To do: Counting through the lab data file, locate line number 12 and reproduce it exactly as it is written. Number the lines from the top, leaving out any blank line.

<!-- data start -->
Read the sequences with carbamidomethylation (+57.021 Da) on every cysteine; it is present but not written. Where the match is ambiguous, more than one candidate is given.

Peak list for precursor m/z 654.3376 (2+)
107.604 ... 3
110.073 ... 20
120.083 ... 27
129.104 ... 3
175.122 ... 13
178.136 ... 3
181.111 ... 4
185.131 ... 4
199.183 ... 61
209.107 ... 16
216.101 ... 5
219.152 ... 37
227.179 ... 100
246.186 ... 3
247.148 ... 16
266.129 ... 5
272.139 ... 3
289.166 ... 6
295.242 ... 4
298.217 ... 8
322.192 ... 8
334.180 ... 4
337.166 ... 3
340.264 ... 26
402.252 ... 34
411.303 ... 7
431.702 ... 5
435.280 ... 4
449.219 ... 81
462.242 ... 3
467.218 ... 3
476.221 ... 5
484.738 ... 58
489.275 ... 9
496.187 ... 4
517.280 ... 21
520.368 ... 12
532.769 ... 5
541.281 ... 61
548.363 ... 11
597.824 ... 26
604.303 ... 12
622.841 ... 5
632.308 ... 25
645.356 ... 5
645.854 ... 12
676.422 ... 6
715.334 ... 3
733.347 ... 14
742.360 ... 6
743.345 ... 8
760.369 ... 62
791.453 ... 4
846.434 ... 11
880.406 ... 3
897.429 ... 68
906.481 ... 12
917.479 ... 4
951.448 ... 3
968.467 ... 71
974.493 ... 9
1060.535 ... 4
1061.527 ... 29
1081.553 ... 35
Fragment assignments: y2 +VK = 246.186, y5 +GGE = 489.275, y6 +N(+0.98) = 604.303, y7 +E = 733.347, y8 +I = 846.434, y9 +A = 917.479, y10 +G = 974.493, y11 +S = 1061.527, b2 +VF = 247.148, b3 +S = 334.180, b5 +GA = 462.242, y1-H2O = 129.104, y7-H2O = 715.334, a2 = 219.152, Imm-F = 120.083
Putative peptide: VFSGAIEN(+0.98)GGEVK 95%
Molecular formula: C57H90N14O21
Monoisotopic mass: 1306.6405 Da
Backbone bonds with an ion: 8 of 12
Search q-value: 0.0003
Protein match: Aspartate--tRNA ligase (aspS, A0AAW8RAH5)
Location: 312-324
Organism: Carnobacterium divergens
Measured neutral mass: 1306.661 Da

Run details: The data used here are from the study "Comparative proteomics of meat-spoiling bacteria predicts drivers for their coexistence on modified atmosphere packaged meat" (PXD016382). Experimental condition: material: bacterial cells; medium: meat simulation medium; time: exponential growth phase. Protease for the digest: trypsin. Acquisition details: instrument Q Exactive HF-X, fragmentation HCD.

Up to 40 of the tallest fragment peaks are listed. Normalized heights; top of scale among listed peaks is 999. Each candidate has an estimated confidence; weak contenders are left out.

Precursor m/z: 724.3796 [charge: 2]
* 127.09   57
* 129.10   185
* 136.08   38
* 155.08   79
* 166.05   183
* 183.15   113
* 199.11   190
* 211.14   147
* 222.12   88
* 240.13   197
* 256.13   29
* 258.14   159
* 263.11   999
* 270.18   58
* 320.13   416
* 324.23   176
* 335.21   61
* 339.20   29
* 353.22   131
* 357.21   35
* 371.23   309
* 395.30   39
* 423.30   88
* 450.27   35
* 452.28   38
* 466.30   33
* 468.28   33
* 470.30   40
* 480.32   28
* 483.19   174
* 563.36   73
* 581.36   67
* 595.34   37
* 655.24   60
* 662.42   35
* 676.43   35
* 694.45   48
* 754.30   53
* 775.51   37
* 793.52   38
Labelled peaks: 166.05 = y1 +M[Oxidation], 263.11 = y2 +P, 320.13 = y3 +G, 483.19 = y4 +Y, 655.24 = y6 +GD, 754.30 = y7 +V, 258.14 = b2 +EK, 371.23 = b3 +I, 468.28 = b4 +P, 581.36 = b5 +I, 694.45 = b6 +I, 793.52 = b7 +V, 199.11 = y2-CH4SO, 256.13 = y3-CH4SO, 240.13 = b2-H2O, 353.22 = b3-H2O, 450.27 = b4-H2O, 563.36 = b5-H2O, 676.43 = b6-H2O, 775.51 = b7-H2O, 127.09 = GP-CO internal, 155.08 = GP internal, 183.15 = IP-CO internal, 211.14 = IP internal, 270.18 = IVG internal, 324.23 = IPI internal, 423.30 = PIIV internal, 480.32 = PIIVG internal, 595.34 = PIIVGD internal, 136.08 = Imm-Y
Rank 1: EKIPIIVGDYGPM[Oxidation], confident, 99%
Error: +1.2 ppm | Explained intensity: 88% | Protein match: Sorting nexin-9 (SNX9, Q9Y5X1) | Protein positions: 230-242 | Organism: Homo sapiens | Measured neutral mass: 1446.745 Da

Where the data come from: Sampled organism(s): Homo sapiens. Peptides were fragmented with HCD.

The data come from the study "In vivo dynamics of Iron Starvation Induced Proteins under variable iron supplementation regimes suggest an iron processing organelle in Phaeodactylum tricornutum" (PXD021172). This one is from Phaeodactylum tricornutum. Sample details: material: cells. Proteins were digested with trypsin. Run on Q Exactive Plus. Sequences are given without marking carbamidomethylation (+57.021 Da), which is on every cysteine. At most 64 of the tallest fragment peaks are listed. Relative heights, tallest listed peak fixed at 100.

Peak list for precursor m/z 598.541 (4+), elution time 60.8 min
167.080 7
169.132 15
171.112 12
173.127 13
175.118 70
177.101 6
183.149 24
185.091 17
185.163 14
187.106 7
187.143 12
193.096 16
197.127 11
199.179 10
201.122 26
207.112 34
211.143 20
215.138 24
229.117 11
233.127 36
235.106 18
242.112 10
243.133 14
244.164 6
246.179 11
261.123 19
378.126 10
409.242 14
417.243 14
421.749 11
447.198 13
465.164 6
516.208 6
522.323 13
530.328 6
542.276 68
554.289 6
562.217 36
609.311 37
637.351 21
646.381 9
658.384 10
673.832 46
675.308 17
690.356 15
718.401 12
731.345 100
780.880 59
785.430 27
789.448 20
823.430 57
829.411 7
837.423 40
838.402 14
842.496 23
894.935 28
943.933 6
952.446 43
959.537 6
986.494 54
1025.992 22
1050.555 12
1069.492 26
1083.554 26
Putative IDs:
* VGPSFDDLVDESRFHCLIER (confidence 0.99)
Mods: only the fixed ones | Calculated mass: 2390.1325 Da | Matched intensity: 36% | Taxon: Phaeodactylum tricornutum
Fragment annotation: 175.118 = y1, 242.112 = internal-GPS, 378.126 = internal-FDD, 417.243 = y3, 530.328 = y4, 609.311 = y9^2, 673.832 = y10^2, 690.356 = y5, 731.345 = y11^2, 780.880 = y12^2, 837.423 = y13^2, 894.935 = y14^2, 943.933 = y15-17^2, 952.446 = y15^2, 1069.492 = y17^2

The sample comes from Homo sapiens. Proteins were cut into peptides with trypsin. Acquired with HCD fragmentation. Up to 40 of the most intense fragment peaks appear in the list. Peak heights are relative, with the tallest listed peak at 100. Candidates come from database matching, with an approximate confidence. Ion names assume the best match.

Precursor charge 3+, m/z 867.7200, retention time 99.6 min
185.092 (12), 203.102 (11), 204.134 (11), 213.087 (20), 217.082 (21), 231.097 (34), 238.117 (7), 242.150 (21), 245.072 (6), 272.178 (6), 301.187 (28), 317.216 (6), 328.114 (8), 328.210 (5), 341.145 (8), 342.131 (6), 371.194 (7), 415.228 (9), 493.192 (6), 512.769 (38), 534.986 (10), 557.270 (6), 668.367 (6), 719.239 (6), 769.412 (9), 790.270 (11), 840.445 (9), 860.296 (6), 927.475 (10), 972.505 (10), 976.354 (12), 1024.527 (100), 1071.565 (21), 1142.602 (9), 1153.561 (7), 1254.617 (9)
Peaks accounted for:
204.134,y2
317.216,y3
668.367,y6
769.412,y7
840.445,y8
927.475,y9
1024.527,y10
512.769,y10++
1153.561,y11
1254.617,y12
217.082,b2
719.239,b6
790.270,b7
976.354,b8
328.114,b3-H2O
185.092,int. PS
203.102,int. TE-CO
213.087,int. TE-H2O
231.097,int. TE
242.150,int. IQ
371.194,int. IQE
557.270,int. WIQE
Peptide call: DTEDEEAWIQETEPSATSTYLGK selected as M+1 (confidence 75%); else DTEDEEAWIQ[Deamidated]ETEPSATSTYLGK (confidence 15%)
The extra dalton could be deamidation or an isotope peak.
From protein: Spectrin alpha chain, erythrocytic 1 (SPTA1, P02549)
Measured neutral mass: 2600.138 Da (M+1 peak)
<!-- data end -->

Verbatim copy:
209.107 ... 16